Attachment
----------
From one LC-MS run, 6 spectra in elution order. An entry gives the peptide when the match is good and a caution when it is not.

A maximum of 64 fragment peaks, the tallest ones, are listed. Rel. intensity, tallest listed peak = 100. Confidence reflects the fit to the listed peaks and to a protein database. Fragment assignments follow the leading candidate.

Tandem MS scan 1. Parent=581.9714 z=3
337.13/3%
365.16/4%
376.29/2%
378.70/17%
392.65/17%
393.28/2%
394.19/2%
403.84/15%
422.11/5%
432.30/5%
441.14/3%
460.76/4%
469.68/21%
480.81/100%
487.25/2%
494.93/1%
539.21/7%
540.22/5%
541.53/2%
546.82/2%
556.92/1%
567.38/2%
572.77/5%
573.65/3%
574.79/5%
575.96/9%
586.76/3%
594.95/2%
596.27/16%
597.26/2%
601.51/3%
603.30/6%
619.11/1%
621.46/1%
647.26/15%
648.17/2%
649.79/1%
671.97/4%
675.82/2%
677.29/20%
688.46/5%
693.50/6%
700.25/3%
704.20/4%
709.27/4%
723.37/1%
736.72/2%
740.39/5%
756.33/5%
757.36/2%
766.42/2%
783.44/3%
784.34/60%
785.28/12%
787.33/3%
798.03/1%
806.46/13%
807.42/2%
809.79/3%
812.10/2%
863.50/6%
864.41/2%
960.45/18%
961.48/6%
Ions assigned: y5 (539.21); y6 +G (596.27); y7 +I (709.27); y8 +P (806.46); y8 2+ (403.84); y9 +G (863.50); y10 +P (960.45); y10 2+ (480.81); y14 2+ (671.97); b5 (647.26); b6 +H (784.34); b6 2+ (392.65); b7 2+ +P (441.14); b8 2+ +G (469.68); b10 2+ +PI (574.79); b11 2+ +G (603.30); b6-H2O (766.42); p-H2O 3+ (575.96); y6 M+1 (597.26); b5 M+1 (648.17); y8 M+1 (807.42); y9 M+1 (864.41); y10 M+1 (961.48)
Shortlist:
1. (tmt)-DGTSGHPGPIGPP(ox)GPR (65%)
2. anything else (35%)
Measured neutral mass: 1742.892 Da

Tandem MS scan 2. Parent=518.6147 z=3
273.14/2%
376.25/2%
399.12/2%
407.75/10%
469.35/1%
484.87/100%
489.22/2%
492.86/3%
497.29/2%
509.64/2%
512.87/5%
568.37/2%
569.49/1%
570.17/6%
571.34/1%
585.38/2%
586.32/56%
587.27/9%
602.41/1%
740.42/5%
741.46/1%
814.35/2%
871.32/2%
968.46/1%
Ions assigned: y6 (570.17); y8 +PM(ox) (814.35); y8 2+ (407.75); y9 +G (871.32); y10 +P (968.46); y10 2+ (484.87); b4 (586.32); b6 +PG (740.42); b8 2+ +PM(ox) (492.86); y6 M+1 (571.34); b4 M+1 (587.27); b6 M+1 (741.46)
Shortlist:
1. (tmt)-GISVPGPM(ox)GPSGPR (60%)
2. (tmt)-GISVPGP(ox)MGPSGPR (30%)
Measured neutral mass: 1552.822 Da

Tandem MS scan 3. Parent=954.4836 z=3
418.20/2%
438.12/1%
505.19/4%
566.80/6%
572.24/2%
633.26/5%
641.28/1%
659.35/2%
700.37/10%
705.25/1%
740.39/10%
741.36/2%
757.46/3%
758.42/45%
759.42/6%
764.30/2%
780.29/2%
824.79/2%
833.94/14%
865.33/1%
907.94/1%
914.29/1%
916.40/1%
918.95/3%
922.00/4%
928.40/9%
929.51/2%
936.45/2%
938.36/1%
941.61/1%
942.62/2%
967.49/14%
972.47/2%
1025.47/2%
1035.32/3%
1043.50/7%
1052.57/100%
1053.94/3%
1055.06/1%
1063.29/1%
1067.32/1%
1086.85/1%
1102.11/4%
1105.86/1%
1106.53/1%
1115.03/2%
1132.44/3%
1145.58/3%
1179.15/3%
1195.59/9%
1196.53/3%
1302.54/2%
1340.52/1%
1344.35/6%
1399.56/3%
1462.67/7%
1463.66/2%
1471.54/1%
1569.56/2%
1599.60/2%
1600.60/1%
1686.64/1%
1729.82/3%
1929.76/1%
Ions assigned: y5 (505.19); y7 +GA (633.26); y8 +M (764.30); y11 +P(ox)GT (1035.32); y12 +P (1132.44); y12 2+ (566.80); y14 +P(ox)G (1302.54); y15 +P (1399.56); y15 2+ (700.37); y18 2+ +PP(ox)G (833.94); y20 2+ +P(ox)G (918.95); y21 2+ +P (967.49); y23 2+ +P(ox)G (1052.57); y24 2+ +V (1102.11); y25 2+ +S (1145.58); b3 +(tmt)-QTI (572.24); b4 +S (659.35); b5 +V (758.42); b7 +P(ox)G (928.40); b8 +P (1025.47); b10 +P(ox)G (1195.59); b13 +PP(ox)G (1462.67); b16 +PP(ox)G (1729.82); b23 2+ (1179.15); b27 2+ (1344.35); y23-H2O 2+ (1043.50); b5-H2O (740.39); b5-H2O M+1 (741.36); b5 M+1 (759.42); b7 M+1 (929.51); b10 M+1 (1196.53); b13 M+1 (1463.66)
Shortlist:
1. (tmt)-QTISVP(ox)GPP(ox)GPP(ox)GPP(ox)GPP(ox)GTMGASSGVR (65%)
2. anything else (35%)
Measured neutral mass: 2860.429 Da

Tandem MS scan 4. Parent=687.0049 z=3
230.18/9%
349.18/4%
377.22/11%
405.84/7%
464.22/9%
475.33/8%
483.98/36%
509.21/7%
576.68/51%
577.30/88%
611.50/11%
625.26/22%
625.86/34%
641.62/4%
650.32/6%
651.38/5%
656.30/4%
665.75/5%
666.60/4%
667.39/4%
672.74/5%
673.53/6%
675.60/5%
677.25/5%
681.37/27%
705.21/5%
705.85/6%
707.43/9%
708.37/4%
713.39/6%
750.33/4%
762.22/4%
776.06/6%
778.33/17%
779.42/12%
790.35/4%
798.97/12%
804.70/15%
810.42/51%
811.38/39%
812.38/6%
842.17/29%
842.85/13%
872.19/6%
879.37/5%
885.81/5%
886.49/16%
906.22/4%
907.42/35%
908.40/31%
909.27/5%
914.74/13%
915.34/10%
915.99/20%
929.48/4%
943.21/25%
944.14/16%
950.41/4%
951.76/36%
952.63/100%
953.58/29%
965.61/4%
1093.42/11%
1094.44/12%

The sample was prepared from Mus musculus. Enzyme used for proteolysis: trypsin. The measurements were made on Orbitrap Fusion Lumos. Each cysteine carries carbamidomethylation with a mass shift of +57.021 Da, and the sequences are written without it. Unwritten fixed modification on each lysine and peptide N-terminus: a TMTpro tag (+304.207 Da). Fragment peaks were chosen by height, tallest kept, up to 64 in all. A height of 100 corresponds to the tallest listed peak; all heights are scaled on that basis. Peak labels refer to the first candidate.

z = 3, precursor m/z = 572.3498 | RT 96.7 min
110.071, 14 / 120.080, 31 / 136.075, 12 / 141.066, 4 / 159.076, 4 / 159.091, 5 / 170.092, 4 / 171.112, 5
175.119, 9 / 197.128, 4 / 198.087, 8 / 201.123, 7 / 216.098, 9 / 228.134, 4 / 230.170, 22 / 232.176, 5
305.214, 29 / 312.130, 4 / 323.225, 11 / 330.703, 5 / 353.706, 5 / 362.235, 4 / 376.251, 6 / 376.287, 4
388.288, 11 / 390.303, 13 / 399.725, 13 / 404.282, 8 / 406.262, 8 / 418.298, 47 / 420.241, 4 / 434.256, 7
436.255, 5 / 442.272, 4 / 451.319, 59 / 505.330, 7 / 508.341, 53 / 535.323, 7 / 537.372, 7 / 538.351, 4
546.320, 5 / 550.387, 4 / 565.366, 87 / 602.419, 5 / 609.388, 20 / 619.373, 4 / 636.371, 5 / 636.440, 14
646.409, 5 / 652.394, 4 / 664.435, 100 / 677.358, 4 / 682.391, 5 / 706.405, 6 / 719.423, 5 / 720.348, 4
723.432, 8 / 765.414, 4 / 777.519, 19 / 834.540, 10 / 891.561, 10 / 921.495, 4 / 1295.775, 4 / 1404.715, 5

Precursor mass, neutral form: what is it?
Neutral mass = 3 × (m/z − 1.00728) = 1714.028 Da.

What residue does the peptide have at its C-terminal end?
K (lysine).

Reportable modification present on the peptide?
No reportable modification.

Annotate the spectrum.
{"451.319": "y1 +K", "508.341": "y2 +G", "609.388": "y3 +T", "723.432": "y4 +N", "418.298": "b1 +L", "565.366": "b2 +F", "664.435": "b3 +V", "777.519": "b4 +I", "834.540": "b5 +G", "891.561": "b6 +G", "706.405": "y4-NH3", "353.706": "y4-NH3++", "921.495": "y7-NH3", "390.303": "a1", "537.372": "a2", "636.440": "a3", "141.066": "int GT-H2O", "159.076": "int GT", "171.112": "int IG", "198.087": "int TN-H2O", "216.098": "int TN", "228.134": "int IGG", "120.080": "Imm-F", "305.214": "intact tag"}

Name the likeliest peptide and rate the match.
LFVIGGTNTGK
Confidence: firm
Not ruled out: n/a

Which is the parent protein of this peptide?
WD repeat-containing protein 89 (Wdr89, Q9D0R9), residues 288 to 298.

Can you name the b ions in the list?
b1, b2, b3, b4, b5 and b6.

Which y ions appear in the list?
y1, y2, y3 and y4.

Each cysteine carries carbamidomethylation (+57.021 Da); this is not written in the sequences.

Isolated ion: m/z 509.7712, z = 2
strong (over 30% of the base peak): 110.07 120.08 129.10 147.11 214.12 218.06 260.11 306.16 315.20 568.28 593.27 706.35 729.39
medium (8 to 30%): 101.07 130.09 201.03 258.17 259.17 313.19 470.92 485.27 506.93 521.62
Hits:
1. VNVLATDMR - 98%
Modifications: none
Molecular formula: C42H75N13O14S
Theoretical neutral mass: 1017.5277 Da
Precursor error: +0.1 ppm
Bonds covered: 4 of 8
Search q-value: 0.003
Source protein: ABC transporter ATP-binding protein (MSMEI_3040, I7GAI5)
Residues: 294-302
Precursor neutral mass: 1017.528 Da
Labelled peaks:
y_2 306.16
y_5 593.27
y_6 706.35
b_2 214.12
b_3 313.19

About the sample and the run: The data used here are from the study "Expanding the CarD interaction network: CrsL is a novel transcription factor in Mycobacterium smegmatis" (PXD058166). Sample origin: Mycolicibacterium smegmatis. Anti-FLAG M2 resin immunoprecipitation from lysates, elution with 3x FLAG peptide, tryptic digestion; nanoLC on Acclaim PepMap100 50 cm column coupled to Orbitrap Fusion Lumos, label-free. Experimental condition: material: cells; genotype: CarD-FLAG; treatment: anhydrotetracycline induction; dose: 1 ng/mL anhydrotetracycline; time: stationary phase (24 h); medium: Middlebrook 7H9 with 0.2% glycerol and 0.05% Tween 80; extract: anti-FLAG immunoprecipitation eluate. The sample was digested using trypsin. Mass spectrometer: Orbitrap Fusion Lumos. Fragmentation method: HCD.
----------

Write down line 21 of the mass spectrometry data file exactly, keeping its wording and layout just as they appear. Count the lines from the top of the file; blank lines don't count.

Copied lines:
540.22/5%